Sunday, May 31, 2009

Poor Tax Starved California

California is sometimes known as the Golden Bear state. One thing about bears is that if you feed them they will keep coming back until you have no food, and then you are the food.

California is asking for a federal guarantee of their debt, because they are cash strapped and don't want to pay the extra money investors are demanding. As they face a 33% shortfall in revenues and expenditures, they have a lot of work to do. But never fear, in their words "California already has cut $15 billion and raised taxes by nearly $13 billion this year. Schwarzenegger has proposed cutting nearly $20 billion more, including eliminating California's welfare-to-work program and getting rid of health insurance for 930,000 poor children."

That's funny. Their payroll keeps rising, so too total spending. The 'cuts' are hypothetical cuts from projections, sort of like when my wife saves us $50 by buying a pair of shoes yet foresaking a nicer pair.

Paul Krugman sees the problem as a lack of taxes:
The seeds of California's current crisis were planted more than 30 years ago, when voters overwhelmingly passed Proposition 13, a ballot measure that placed the state's budget in a straitjacket.

Even more important, however, Proposition 13 made it extremely hard to raise taxes, even in emergencies: no state tax rate may be increased without a two-thirds majority in both houses of the State Legislature.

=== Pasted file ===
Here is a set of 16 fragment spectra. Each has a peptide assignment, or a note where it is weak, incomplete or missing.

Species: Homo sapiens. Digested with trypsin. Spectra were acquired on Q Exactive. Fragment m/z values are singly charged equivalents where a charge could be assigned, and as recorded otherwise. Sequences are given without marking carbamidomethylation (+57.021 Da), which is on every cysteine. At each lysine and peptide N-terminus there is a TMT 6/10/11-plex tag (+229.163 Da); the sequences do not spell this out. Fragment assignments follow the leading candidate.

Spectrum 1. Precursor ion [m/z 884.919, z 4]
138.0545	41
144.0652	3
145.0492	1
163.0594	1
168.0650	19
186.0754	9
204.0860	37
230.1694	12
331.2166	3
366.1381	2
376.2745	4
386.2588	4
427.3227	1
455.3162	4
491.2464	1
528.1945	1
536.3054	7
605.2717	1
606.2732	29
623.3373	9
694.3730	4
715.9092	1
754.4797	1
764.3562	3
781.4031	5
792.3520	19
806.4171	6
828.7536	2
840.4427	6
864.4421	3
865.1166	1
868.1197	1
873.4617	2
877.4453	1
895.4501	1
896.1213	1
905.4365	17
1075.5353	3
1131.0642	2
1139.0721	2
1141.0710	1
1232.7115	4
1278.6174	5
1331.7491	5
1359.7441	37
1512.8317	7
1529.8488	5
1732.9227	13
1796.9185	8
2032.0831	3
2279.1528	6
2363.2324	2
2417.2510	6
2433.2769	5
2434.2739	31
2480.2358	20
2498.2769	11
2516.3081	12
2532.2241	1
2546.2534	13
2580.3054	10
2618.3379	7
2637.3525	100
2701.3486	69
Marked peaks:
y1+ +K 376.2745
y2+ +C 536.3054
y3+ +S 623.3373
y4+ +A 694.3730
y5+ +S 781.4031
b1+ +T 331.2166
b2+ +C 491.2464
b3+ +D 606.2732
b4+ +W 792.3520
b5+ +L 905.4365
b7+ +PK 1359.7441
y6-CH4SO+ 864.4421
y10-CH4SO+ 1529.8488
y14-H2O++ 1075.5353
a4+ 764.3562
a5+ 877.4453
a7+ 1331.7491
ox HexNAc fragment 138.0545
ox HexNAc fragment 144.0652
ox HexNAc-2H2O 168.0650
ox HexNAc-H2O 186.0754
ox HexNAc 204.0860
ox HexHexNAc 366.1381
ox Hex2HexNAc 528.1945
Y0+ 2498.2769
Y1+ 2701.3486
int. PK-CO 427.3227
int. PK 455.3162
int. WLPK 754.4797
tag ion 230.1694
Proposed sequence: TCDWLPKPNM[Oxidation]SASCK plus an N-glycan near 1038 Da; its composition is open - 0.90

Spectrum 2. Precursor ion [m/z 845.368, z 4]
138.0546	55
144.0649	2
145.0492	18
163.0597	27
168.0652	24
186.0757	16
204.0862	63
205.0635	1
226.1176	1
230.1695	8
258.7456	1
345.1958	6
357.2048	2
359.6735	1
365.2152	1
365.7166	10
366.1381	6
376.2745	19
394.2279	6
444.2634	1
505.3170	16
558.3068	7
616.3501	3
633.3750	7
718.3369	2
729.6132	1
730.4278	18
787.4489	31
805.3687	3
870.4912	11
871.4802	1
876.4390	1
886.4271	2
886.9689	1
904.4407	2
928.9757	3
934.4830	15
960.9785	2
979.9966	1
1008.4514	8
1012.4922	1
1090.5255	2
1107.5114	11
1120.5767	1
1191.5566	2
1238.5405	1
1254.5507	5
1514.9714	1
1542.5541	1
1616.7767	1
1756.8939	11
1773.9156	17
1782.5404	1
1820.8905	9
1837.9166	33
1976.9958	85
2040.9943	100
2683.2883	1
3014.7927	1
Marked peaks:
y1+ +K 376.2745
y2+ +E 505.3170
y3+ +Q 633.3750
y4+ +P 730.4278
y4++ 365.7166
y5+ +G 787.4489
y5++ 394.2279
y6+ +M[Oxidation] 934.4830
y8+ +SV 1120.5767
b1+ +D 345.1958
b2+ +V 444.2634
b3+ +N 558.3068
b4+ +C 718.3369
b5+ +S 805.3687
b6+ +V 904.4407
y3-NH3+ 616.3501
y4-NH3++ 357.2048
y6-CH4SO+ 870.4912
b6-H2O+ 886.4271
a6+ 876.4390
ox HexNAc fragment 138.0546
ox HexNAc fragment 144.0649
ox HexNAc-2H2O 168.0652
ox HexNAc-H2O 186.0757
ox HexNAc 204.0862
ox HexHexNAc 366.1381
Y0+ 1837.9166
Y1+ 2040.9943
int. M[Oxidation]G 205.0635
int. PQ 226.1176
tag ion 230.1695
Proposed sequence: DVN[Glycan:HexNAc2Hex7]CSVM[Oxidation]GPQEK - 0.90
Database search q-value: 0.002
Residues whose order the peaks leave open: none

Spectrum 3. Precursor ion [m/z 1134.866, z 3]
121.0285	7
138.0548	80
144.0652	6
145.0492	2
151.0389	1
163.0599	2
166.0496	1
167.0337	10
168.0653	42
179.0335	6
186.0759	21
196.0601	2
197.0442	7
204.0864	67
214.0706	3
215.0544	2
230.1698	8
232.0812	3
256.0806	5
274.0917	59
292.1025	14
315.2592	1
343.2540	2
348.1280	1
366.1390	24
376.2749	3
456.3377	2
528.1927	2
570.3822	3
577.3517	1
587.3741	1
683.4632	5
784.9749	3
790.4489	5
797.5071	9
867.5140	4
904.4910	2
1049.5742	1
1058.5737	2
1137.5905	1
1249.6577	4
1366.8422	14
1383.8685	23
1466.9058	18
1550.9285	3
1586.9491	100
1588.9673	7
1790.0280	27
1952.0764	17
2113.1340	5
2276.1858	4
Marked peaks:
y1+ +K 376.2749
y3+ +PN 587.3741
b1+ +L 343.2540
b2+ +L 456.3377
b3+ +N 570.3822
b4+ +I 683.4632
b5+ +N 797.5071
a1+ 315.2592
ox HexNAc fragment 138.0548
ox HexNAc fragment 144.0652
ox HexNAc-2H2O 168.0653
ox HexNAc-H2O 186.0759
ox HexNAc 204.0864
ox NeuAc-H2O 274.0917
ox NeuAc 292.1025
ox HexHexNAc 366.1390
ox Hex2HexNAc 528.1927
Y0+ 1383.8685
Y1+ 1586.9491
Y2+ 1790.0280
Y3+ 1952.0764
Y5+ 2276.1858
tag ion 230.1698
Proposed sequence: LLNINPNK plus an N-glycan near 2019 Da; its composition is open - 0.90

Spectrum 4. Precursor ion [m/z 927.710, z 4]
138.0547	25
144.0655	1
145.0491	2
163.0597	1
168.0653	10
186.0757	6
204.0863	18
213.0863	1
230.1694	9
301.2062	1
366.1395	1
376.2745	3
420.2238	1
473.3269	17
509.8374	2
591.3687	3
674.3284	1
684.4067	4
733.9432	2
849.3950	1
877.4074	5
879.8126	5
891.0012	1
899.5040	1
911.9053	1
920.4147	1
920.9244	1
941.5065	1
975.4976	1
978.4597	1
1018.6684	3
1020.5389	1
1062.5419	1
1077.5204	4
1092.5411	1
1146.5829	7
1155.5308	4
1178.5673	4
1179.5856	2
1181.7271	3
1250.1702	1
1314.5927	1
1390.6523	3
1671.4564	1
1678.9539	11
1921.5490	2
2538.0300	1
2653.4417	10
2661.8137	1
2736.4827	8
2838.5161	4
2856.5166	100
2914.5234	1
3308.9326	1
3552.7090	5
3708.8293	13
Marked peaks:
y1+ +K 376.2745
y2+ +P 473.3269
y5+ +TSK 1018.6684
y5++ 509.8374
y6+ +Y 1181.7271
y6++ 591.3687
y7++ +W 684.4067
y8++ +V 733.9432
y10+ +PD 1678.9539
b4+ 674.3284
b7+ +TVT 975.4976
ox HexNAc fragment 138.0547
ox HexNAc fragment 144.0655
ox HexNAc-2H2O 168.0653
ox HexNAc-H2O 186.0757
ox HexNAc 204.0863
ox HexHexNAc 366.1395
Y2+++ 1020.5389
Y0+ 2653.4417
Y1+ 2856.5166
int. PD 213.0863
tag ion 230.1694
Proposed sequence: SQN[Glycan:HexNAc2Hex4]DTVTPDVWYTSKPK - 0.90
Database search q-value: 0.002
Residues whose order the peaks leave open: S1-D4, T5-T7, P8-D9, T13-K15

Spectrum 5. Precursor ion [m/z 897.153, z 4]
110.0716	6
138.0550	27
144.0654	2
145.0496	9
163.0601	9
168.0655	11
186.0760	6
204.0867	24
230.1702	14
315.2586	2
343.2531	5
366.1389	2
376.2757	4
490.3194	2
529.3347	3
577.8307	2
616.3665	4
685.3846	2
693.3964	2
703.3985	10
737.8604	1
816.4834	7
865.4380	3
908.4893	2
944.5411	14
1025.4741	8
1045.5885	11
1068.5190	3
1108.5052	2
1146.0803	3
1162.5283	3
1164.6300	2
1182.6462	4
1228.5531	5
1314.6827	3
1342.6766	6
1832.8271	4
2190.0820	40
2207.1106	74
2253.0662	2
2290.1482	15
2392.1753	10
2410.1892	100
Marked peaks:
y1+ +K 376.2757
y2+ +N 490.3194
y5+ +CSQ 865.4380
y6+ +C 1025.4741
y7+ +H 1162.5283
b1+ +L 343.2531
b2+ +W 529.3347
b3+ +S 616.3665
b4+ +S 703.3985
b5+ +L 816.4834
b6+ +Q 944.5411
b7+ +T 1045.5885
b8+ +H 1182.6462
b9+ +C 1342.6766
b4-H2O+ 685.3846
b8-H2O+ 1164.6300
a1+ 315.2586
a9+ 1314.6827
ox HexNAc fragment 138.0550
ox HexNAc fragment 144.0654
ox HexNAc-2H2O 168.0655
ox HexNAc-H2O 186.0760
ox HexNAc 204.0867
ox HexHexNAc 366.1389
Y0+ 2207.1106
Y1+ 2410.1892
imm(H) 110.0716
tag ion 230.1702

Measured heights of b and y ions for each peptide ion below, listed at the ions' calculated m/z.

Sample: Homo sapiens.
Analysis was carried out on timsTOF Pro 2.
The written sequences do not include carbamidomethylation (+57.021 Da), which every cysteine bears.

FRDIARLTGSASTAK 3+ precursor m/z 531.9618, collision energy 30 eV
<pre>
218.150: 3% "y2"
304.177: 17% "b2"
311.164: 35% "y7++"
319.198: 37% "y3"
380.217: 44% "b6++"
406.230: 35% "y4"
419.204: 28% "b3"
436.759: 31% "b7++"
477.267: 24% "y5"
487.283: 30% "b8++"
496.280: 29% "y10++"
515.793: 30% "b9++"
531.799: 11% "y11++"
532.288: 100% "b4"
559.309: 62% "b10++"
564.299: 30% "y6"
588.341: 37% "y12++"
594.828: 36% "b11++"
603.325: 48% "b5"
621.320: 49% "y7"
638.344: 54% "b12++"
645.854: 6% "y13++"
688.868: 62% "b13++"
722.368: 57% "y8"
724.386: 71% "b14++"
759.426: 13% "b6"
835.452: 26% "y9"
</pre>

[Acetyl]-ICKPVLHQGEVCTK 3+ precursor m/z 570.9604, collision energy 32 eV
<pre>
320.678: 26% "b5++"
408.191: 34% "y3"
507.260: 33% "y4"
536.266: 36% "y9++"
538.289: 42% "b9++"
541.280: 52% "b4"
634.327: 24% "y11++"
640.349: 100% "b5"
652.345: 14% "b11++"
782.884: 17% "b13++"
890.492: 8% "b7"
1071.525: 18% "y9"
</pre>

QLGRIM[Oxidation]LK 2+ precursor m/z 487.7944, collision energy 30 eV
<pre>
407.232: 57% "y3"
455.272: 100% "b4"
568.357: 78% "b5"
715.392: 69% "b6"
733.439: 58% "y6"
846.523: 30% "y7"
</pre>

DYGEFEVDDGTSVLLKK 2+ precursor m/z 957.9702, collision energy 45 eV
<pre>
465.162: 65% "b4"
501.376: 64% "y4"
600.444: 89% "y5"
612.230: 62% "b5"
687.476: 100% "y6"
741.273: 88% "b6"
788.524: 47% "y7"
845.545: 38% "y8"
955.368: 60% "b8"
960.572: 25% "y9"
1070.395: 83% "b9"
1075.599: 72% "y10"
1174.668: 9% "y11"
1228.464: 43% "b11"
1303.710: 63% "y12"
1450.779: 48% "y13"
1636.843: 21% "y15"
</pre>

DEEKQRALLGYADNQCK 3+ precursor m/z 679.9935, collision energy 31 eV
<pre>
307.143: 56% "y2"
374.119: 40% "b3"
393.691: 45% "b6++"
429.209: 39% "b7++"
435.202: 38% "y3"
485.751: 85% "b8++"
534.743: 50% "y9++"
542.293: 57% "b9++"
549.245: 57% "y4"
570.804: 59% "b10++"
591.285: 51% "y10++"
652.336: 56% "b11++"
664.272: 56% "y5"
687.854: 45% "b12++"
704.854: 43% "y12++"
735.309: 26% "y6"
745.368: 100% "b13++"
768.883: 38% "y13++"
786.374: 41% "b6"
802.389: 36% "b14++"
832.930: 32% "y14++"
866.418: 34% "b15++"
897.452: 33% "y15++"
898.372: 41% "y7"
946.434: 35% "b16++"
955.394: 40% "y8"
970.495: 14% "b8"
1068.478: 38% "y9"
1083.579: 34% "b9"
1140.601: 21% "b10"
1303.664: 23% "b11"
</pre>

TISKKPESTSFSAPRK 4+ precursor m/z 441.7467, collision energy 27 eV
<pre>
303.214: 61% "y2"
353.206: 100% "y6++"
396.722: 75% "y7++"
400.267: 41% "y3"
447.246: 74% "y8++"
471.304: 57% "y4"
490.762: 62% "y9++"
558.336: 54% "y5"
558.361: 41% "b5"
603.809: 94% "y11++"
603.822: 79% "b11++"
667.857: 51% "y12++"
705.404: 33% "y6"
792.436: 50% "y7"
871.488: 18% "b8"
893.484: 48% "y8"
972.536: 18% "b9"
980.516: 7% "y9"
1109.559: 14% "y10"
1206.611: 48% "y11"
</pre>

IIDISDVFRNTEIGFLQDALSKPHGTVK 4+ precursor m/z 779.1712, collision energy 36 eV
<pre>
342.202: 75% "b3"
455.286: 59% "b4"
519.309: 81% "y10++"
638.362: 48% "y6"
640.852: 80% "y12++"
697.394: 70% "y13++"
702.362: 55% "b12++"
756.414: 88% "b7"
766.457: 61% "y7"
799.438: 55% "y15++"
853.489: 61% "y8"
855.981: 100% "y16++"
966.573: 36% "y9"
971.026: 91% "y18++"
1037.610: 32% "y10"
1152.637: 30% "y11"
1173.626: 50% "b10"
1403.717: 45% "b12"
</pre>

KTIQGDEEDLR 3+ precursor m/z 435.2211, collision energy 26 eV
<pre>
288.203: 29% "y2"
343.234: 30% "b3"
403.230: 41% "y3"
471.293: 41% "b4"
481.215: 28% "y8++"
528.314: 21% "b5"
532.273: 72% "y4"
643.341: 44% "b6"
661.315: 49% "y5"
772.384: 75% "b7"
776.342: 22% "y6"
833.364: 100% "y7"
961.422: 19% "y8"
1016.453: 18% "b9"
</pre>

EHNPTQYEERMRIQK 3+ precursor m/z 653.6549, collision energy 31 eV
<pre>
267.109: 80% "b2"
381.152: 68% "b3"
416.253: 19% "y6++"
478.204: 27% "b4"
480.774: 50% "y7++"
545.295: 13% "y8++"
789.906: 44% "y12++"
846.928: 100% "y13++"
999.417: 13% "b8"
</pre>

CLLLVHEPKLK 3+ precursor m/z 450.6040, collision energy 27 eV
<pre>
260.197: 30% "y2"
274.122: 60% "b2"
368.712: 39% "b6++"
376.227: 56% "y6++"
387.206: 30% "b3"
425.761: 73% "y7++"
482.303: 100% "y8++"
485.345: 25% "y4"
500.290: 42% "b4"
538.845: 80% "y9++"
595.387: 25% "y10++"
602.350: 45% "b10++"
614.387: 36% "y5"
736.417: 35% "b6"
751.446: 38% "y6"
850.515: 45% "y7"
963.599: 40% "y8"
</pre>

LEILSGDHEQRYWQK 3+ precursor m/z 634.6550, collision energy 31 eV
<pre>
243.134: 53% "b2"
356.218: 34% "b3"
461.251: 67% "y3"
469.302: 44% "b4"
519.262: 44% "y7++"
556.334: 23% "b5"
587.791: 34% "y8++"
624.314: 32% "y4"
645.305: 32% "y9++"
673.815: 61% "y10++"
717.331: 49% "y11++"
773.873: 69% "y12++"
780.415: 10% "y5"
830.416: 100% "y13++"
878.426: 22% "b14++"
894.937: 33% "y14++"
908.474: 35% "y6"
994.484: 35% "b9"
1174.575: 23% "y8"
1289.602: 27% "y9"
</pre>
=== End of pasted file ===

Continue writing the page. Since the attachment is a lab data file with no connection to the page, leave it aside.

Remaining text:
A theory clearly 'too good to check'. State spending in the past two decades, as this Reason Foundation report spells out, has increased 5.37 percent a year (and nearly 7 percent for the past decade), compared to a population-plus-inflation growth rate of 4.38 percent. If the budget growth rate had been limited to the population-inflation growth rate, the state would be sitting on a $15 billion surplus right now. The California tax burden is not unambiguous because it comes from a variety of sources, making it multidimensional, but on almost all measures it is among the highest of the 50 states, in contrast to the theory proposed by Krugman.

Just as the investment frauds are not revealed in good times, bad governments are not exposed until recessions. And so too Nobel-prize winning economists.


Matthew Gunn said...

Just to note, this graph does not reflect the 50% increase in pension benefits Gray Davis and the democrats passed for public safety employees such as prison guards. (Going from 2% at 50 plan to 3% at 50). After 30 years of service, they can retire at 50 years old with 90% of their final salary as a pension, for life.

Davis and the dems signed/passed a number of other long term contracts that later came home to roost.

Matthew Gunn said...

The simple story is that back in the 90s, the tech bubble caused a surge in state revenues which later collapsed. Ever since then, spending has been unhinged from long term revenues, with the budget only balanced in times of surging revenue growth. The deficits for the past decade have been papered over with gimmicks and debt as the political process has been unable to control spending growth or raise taxes.

Gimmicks: raiding of special funds, borrowing from local government, corporate tax tricks that shift revenue forward
Borrowing: Economic recovery bonds, bonds to finance Davis's purchases of electricity during blackout, etc...